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Empower the People of Myanmar to Help Themselves

My sister Daphne Wolf studied Burmese music in Yangon. Her music school is organizing relief aid. Daphne wrote this guest blog post:

Small and local aid agencies are best equipped to help the victims of cyclone Nargis because they are already operating on the ground. Donations to these agencies are more effective since big aid organizations are still struggling to access the affected areas.
Local relief groups such as the Music School Gitameit, are providing the most urgently needed first-aid supplies.

For two years I lived in Yangon, studying Burmese traditional music and teaching classical flute at the Gitameit Music Center, a private school founded by the American pianist Kit Young in 2003. I returned to Berlin in December 2007 to finish my masters in Musicology and Southeast Asian Studies.

My friends, former colleagues, and students all tell me that Yangon, the old capital, is widely devastated and that the fertile delta of the Irrawaddy River is still flooded:

Continue reading "Empower the People of Myanmar to Help Themselves"

Kids Dig DAF

Check out Ben Perry's video of two twins dancing to the sound of D.A.F., an influential German electropunk band formed in 1978. The name stands for "Deutsch-Amerikanische Freundschaft" or "German-American Friendship."

Which of the two small children is supposed to represent America? And which one is dancing like a German? The twins are are tied up and tied together to symbolize transatlantic interdependence, I guess.The video appears to be some highly sophisticated metaphor or a very post-postmodern take on transatlantic relations. I am not sure, what the message is exactly, but I will ask Ben, who I will meet tomorrow.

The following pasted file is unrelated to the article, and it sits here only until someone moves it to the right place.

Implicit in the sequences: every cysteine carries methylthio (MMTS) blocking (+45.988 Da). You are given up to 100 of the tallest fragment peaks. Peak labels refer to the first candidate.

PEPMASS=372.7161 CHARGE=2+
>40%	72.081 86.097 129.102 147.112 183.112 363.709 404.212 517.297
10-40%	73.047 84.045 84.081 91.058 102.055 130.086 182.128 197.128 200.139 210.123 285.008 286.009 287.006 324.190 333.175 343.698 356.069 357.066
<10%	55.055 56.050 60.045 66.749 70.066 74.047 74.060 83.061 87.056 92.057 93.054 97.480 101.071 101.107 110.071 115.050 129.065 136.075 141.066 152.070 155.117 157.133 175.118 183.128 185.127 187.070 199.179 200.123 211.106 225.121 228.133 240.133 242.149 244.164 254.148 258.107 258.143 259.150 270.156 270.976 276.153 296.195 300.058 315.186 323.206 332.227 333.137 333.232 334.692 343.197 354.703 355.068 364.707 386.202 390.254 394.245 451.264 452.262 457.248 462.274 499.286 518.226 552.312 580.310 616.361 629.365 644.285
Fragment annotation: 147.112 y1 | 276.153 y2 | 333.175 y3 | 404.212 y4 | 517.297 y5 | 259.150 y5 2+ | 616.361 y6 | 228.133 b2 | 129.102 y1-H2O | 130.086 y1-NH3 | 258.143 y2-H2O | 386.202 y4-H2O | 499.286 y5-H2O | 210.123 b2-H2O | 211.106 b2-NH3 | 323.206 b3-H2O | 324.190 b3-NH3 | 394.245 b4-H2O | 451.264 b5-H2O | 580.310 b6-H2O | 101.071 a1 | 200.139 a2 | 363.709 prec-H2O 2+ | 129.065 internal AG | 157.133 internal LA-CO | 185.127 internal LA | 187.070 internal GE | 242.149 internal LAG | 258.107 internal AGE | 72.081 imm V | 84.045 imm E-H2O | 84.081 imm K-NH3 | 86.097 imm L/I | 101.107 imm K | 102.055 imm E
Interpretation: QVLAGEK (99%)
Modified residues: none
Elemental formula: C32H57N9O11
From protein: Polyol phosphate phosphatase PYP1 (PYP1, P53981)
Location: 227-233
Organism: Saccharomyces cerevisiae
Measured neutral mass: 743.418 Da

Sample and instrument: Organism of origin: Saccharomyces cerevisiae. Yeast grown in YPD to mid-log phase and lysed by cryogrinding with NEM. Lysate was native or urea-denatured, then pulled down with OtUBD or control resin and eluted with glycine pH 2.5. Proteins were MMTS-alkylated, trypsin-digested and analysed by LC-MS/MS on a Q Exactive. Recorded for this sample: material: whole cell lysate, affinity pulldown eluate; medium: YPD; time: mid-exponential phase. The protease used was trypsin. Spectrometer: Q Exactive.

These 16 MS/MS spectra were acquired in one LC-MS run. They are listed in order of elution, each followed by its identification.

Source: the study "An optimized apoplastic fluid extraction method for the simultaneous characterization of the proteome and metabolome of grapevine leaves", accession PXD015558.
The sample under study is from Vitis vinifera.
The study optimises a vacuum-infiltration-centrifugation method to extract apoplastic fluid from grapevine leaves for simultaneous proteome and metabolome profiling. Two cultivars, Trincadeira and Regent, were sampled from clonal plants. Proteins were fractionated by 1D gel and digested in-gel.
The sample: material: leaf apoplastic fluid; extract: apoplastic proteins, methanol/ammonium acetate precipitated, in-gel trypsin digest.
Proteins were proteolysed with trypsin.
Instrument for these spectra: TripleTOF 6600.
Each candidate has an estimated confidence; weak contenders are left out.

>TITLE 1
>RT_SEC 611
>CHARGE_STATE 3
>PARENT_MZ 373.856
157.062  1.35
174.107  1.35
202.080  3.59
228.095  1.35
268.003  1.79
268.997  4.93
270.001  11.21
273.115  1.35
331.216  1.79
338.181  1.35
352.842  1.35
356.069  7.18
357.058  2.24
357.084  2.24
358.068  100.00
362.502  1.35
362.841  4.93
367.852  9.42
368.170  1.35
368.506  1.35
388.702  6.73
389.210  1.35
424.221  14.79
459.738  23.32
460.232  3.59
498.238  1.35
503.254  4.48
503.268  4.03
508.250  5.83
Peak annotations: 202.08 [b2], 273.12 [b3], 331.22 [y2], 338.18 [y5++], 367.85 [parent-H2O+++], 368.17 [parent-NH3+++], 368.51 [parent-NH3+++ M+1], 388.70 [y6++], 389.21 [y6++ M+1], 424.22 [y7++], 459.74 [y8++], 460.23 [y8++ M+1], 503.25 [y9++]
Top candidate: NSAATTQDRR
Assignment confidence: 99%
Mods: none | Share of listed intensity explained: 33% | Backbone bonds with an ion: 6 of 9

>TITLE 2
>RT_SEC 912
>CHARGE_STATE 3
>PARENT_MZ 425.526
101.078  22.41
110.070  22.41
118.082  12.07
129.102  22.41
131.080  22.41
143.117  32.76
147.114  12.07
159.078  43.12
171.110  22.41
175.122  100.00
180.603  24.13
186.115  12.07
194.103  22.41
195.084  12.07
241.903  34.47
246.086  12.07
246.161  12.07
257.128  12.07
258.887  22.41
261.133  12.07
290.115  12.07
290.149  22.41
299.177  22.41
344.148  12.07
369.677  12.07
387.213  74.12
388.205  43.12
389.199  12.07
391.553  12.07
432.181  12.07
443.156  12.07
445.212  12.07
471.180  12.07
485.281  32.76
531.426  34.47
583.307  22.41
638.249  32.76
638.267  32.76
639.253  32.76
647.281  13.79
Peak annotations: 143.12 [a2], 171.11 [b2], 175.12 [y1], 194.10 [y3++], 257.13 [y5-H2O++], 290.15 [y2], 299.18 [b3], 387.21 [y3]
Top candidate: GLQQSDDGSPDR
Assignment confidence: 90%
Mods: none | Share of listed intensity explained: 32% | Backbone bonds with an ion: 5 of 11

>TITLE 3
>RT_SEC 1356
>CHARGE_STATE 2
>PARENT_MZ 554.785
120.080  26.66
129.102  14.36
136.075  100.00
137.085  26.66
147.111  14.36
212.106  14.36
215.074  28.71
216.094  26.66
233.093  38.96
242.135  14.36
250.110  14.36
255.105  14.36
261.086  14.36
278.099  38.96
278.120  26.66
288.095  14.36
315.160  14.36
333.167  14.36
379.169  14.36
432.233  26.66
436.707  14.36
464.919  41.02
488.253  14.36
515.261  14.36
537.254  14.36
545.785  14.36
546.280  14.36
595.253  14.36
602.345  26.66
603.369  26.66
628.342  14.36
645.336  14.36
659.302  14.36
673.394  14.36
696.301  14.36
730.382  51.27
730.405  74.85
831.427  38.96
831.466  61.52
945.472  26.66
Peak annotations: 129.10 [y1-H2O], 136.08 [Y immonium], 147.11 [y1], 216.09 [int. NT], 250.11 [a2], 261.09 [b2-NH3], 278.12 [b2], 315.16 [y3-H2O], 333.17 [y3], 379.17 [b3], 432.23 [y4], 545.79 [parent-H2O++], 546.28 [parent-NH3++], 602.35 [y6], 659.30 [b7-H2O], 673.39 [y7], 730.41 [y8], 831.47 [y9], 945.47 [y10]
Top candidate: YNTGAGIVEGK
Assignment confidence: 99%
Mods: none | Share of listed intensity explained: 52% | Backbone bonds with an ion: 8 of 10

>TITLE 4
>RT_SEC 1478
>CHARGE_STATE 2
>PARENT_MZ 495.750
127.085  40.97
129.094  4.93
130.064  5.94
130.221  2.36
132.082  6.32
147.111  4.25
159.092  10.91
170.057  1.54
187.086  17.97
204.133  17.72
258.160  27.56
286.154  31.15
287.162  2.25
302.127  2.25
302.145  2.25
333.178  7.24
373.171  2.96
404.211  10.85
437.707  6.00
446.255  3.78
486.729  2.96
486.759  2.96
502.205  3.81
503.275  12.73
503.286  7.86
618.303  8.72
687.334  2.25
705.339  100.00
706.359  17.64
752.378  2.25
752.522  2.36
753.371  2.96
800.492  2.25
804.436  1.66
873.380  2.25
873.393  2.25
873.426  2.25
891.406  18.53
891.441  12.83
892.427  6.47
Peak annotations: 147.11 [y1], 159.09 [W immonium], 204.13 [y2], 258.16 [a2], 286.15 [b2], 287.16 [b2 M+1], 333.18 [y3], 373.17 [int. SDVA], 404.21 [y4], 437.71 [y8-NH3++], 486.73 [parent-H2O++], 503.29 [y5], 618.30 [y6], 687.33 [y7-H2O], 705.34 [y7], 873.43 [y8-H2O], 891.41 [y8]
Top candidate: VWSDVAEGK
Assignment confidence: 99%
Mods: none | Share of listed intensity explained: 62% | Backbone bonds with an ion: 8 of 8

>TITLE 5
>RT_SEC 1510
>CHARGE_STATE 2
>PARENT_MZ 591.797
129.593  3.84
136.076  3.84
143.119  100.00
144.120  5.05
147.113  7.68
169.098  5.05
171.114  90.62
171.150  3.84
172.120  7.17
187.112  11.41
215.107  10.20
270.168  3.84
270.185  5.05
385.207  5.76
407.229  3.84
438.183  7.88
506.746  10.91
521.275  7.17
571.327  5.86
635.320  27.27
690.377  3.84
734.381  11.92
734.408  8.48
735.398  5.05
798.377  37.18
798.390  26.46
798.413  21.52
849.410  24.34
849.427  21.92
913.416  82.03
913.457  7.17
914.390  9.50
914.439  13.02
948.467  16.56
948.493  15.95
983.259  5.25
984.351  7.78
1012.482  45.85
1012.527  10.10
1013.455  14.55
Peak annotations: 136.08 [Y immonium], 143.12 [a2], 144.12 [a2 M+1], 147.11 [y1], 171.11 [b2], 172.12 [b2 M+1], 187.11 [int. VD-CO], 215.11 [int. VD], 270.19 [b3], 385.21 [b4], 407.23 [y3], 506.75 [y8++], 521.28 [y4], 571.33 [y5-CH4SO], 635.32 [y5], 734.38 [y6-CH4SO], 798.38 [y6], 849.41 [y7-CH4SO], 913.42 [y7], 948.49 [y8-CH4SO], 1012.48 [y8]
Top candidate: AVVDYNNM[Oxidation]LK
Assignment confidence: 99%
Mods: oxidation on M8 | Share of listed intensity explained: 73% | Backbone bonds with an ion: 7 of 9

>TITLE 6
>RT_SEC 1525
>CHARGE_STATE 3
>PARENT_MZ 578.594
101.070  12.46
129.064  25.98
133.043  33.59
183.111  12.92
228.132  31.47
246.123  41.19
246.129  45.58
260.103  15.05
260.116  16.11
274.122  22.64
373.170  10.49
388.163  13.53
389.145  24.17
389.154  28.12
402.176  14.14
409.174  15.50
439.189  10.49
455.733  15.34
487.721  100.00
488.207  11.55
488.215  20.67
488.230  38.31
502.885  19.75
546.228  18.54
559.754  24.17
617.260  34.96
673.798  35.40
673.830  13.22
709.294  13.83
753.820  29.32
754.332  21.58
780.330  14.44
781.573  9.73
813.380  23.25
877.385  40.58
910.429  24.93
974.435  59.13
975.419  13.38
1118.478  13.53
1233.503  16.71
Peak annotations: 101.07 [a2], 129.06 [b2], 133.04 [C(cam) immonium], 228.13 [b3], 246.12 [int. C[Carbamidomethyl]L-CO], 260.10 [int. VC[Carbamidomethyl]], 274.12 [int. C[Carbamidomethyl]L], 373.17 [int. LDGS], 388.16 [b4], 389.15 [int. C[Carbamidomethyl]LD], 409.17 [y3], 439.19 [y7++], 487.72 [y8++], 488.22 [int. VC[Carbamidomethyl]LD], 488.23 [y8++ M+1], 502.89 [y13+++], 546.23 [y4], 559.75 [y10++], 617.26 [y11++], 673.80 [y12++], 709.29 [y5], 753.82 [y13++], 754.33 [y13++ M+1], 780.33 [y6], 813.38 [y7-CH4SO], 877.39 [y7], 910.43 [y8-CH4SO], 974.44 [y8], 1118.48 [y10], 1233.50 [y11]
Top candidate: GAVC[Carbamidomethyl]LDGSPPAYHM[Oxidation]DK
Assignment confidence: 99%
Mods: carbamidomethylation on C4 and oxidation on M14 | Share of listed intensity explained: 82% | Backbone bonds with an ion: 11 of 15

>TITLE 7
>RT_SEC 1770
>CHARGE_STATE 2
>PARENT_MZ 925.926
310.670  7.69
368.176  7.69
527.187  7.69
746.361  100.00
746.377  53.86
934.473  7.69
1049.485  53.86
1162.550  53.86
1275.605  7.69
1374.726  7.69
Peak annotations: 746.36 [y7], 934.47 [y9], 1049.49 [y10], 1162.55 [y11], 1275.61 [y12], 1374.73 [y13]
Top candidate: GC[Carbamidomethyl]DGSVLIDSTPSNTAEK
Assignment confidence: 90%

Orangutan's Art in Germany

Spiegel International:
An orangutan is holding his first solo exhibition of his paintings in a zoo in Germany. Like many artists, he knows the therapeutic value of art: He took up painting after his partner died.
Please, don't accuse Germany of Anti-Americanism, when you learn the name of the orangutan. "Buschi" means "bushy" and refers to his long hair, I guess.

Crazy: German Government Pays for Tom Cruise Movie

New York Times:
A German film fund will grant subsidies worth $6.5 million to Tom Cruise’s new film, “Valkyrie,” Reuters reported. The grant, from a fund with an annual film-subsidy budget of $82 million, exceeds the total cost of most German movies. Last week the German government barred the filmmakers from using a location where the military officer portrayed by Mr. Cruise was executed for a failed attempt to assassinate Hitler. A spokesman for the German government said that Mr. Cruise’s affiliation with Scientology had nothing to do with that decision.
Germany has too much money, it seems: Reuters reports that "money falls from sky" these days in Germany.

Last week's post Scientology: Tom Cruise Banned from Filming in Berlin? received 38 comments, many of them very interesting.
Related: EU Shows European Sex on Youtube

Isn't it crazy that European governments subsidize movies? US taxes would never be used to finance American movies, I believe. Some US filmmakers get the right to film on government property, and some get support from the Pentagon (using military hardware), but they don't get money.

Historical Revisionism in Germany?

Tyler Cowen, professor of economics at George Mason University, criticizes in his blog Marginal Revolution a "disturbing, trend in contemporary German culture to whitewash the past."